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Thoughts on Winter Wars, What Went Wrong?

Winter Wars was the first game that RedPipe Media has completed. It leveraged an engine built in Objective-C over a period of a few months by me, our group’s only programmer. The group started in May of 2009 because I had just graduated from college and was looking for a way to keep my skills fresh. A friend of mine, Steve, suggested we go into iPhone development. It was a way to expand my toolbox so I made no objections and immediately picked up a couple of books and started learning.

As I was building the game engine, we brought on an artist, Kiyome, who I had worked with over the previous couple of years on school game projects, to help us start making prototypes.  Since she and I are both insane workaholics, we mesh extremely well together. There’s something for everyone to take from this. If you find someone who you work incredibly well with, that’s actually rarer than you’d think. Keep those people close since you never know when you might need someone with their skill.

One prototype stuck out to me and something that was going to be somewhat easy to make and could be kind of fun. In it, you fire a laser at snowballs scrolling across the screen. I was able to make the prototype in a few hours with my heavily content driven engine. I think our initial enthusiasm really stemmed more from the fact that I was able to make it so quickly, rather than whether or not we thought the game was actually going to be fun.

I personally was fascinated with the idea of firing lasers at things and snow is something that just made sense at the time with the approach of winter. I’m still fascinated with the idea of firing lasers at things, however designers beware: lasers that work like giant beams aren’t that fun in 2D. The issue is there is not a lot of skill development involved. You point at things and they explode. There’s hardly any room for error. It’s like taking a light gun game like Duck Hunt and putting the gun to the screen and shooting. The initial design was based on the roller coaster ride in Final Fantasy VII. You lose power on the laser as you fired it so tapping it was the best way to keep the charge. There were some things about this idea that we found more annoying that fun, so we refined it a bit.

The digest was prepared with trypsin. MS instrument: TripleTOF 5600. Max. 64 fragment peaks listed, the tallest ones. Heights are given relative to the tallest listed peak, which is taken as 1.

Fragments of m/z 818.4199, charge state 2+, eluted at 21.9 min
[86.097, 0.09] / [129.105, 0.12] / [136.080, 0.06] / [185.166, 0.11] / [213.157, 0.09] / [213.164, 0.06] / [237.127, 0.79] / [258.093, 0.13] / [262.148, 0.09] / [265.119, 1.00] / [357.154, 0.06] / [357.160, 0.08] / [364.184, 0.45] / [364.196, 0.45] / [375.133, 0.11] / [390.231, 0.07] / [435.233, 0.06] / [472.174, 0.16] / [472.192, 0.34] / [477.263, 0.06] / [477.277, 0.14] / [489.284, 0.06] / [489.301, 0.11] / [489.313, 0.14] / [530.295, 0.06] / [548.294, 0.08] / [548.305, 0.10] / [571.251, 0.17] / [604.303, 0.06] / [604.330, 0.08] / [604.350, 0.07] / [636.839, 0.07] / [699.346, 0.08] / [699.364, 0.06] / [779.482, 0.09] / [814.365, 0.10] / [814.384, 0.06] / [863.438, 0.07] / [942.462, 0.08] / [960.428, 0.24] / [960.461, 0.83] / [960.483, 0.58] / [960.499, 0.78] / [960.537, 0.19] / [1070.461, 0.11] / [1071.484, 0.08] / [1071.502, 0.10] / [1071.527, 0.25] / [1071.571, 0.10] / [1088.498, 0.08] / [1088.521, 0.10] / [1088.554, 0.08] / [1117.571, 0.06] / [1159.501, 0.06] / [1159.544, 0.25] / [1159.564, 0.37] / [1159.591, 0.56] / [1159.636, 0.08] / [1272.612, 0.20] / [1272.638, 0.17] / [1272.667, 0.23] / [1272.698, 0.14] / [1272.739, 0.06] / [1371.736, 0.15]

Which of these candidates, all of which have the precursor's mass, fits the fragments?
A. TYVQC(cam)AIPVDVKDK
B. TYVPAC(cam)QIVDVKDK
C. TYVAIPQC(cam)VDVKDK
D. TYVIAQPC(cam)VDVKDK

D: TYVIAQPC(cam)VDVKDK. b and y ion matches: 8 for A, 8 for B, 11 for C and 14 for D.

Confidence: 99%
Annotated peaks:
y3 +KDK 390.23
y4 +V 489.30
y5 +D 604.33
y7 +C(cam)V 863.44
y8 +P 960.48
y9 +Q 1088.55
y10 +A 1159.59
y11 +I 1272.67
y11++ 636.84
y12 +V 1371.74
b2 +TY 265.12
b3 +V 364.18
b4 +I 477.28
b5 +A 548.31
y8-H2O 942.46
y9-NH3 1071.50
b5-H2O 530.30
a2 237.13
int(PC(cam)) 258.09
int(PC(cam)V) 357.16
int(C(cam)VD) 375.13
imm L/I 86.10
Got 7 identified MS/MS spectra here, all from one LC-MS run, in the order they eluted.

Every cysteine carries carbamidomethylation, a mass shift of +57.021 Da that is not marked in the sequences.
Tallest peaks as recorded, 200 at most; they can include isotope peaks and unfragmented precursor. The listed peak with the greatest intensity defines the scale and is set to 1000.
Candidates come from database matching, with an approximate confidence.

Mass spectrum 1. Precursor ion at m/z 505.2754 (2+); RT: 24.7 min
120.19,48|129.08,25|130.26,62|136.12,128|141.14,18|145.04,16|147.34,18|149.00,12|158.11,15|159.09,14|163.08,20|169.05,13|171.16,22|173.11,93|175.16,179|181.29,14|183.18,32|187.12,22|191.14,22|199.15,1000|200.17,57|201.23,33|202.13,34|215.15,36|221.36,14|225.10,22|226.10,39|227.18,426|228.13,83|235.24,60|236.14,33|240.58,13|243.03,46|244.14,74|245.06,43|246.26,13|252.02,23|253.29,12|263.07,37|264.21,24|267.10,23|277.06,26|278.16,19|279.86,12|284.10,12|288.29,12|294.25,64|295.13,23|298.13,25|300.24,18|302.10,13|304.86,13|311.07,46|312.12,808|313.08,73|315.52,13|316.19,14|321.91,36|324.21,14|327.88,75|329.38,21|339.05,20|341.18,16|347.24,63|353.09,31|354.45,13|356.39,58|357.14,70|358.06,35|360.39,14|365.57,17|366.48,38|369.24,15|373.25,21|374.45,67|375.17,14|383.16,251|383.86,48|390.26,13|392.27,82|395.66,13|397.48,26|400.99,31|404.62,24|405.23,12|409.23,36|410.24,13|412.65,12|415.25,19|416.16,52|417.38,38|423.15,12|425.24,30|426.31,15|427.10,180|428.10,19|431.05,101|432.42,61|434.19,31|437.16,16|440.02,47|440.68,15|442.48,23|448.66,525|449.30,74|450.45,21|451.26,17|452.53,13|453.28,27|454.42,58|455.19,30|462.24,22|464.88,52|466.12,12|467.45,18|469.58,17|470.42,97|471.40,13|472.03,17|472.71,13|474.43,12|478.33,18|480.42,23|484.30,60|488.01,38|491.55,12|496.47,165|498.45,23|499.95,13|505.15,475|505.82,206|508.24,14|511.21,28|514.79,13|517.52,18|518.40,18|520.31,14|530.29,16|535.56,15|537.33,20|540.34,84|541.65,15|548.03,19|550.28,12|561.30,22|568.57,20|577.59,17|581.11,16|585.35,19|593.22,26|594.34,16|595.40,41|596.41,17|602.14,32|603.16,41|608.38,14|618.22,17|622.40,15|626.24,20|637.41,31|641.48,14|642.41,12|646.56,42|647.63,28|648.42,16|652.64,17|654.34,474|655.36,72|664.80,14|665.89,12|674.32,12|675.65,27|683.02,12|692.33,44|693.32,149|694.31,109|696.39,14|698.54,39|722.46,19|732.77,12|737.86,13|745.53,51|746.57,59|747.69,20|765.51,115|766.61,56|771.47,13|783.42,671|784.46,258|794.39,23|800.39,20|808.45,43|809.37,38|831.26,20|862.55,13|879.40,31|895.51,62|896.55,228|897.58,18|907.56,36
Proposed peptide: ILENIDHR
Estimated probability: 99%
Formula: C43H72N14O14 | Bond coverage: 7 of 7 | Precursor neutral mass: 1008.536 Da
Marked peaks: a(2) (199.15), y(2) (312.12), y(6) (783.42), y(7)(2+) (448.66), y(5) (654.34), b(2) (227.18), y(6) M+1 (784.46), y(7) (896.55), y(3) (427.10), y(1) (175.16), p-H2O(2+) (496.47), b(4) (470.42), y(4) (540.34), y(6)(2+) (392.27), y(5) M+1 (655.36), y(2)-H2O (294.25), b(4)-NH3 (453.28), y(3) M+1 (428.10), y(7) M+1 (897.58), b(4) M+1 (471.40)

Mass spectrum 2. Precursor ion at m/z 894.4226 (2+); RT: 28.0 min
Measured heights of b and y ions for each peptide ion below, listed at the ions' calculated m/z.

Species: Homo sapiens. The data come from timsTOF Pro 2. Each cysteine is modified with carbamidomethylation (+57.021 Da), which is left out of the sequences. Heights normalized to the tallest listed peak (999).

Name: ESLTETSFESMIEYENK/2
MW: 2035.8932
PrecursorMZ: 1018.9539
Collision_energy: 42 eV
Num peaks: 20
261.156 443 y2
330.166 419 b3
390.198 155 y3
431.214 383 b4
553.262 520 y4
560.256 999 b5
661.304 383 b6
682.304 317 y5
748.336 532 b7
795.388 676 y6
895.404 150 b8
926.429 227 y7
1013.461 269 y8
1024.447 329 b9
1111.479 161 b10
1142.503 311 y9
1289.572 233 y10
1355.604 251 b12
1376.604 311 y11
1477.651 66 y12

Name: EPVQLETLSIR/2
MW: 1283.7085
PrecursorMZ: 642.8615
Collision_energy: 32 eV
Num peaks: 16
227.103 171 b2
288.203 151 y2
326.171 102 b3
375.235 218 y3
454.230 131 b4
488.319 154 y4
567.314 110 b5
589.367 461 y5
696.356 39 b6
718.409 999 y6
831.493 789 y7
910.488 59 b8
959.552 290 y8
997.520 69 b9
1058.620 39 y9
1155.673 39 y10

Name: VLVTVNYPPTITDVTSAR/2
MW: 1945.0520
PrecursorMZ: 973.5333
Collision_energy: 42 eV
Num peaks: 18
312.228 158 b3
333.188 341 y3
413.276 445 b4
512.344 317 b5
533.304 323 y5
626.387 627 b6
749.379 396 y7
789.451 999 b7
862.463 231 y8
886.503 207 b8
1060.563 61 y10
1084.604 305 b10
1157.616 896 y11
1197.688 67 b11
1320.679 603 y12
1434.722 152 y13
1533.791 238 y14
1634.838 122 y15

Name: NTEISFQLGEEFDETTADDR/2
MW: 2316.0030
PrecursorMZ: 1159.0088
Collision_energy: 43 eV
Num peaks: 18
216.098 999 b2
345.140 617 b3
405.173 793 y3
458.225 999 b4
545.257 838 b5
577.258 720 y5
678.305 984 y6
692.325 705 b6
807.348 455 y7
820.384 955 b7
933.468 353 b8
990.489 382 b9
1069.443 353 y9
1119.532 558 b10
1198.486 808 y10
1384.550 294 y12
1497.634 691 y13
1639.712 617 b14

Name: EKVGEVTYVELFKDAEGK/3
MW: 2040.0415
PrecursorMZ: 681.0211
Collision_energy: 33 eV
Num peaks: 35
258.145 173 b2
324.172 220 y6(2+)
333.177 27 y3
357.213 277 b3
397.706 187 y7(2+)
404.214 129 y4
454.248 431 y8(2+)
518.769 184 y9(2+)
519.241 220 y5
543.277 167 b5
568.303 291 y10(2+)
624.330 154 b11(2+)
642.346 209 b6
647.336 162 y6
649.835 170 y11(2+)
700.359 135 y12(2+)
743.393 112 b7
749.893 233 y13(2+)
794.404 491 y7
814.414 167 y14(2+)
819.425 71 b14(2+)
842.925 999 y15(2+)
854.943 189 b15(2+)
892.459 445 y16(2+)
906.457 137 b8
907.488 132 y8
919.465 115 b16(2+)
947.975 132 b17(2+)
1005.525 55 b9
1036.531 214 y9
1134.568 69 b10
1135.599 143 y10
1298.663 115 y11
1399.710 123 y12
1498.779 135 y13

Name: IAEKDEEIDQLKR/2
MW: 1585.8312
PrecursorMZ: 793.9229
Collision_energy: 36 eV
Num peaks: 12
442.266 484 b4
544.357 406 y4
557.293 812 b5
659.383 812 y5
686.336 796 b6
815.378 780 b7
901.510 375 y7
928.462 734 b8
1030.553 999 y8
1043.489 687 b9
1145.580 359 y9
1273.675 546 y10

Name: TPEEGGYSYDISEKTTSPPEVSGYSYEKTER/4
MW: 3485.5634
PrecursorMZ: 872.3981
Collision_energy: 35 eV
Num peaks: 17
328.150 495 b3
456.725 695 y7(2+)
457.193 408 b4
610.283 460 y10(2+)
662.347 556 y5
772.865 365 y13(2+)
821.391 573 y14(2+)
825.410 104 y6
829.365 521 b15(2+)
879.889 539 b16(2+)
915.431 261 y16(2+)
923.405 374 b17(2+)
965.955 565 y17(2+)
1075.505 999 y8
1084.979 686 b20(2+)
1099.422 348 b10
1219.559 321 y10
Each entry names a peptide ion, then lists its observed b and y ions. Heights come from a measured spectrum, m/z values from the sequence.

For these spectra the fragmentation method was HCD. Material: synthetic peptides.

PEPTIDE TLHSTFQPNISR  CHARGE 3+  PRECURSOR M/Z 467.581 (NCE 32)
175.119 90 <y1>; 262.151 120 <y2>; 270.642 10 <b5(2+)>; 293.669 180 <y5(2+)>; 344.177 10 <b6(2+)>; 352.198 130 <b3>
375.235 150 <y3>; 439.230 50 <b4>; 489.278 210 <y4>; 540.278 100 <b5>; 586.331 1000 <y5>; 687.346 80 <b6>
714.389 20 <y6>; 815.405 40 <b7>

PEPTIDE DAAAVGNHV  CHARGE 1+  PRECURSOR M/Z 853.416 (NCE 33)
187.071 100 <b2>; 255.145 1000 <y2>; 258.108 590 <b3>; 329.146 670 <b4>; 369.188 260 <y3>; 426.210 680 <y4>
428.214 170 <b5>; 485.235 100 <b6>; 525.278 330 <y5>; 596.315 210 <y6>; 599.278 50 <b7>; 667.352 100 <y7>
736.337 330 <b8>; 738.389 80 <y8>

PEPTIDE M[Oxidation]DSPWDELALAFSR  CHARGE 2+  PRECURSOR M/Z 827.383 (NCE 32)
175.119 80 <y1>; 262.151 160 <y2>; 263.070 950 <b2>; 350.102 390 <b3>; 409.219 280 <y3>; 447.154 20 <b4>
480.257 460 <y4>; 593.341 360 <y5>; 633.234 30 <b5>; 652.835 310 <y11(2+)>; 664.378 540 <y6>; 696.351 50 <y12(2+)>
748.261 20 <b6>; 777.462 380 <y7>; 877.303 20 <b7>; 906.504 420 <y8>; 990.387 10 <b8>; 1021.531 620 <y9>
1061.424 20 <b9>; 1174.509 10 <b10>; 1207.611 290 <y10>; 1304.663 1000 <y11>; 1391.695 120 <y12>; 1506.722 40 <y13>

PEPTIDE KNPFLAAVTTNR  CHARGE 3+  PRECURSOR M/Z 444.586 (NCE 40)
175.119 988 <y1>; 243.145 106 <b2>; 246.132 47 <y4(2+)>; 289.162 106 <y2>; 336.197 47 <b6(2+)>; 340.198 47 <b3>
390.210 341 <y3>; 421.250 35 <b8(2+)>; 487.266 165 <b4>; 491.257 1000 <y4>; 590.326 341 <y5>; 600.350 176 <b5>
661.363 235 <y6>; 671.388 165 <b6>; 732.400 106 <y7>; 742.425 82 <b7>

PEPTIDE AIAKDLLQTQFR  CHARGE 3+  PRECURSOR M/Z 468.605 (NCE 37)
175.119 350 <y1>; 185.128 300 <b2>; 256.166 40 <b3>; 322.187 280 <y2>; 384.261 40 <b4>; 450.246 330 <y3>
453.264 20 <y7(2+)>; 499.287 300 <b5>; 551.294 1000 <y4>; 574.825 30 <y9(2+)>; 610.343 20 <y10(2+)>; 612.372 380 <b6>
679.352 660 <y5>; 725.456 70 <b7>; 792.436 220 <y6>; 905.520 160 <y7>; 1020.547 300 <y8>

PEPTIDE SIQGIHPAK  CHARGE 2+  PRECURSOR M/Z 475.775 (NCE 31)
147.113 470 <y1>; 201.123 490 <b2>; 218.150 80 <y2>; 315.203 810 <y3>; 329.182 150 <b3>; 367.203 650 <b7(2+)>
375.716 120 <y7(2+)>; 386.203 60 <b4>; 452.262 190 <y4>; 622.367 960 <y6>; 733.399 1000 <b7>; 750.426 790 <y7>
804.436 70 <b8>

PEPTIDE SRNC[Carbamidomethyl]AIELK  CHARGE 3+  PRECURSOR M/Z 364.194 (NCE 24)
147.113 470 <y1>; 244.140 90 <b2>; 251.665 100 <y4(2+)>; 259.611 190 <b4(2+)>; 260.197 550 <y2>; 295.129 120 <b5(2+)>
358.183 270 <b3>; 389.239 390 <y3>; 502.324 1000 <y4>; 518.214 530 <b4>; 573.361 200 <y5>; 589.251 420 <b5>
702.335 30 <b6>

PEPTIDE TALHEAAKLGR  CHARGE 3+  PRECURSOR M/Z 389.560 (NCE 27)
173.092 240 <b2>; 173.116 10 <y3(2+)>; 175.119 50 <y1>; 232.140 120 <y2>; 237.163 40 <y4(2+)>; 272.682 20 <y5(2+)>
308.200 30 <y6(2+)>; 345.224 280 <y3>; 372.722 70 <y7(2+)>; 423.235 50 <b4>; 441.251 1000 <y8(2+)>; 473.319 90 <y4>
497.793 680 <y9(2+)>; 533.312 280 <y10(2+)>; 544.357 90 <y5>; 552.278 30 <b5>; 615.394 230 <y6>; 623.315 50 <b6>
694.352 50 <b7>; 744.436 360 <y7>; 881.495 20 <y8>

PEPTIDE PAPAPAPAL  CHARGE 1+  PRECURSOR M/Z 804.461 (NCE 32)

Something happened at this point in the development cycle that I want to really emphasize as what NOT to do when developing a video game. We started building around the core gameplay after a simple prototype that we thought was ok. If you’re making a game, and you’re not totally constrained by a publisher, you have to know with every ounce of your being that your prototype is amazing and not just OK. The prototype is everything. The game built around it is just there to emphasize the prototype. It is your fallback if what you built around it isn’t that great. There is not a single thing in the development process more important than the prototype. It establishes what you’re setting out to do. We made the mistake of moving forward before our prototype was perfect, and we paid the price.

So you might be saying, “Well, this sounds like it turned out pretty bad if you were so unhappy with how it started,” but that’s where the bad ends really. There weren’t that many hiccups once we went into full production and I will go over that process in the next post. The take away here is heavy focus on the prototype is essential to make a good game.

This entry was posted on Sunday, June 13th, 2010 at 9:53 am and is filed under Uncategorized. You can follow any responses to this entry through the RSS 2.0 feed. You can leave a response, or trackback from your own site.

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